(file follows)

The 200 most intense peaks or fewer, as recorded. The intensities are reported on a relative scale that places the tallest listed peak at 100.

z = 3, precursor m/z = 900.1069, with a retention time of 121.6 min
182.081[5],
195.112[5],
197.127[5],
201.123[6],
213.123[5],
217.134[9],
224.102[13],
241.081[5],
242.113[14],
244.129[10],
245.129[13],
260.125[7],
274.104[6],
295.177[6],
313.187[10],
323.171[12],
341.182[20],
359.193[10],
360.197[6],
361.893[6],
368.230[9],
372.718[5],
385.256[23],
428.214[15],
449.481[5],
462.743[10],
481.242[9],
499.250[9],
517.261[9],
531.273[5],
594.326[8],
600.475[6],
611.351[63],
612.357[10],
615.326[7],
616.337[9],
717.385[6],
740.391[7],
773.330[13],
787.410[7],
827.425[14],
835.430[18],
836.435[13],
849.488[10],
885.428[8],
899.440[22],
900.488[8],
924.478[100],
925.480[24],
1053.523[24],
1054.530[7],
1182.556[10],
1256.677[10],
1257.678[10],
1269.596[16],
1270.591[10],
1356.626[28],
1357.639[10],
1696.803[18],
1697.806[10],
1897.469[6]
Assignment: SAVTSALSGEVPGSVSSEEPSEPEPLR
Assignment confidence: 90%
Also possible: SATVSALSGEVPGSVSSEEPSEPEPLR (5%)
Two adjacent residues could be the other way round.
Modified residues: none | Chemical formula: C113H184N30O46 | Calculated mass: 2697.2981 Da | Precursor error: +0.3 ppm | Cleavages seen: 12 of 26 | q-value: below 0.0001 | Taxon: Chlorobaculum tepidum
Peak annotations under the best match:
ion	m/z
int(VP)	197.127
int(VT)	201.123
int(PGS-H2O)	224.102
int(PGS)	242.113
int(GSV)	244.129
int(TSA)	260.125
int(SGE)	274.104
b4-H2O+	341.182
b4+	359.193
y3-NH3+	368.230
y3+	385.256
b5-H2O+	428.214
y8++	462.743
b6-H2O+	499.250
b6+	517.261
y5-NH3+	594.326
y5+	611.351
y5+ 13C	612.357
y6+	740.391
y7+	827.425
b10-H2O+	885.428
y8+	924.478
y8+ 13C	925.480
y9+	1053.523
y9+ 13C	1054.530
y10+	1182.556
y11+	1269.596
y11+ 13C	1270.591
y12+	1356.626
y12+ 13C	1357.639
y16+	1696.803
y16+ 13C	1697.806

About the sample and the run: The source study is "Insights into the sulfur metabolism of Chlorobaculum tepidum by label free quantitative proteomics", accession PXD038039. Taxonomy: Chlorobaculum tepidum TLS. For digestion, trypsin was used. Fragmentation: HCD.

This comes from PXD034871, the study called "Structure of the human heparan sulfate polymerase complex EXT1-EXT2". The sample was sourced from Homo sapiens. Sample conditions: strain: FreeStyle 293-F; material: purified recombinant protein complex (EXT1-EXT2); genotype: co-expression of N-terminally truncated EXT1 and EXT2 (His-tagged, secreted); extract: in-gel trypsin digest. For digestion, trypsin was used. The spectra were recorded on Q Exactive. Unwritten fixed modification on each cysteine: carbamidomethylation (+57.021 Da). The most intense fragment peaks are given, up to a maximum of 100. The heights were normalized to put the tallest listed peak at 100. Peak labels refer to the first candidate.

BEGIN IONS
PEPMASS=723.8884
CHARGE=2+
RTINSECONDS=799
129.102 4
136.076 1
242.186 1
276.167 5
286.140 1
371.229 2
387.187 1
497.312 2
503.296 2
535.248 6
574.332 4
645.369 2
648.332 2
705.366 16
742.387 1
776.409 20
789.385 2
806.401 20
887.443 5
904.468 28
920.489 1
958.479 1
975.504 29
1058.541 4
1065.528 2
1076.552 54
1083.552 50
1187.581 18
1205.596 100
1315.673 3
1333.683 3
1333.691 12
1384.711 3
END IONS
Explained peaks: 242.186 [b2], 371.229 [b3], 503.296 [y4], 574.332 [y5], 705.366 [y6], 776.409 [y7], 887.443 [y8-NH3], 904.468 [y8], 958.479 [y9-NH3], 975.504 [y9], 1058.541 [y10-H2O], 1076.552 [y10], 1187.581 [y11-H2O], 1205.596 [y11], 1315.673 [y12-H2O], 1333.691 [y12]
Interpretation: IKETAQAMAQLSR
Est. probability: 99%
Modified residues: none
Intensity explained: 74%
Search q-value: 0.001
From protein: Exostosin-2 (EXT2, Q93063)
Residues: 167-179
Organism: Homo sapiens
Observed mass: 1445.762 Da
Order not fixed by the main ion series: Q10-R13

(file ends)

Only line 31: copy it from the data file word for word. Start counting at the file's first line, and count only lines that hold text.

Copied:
517.261[9],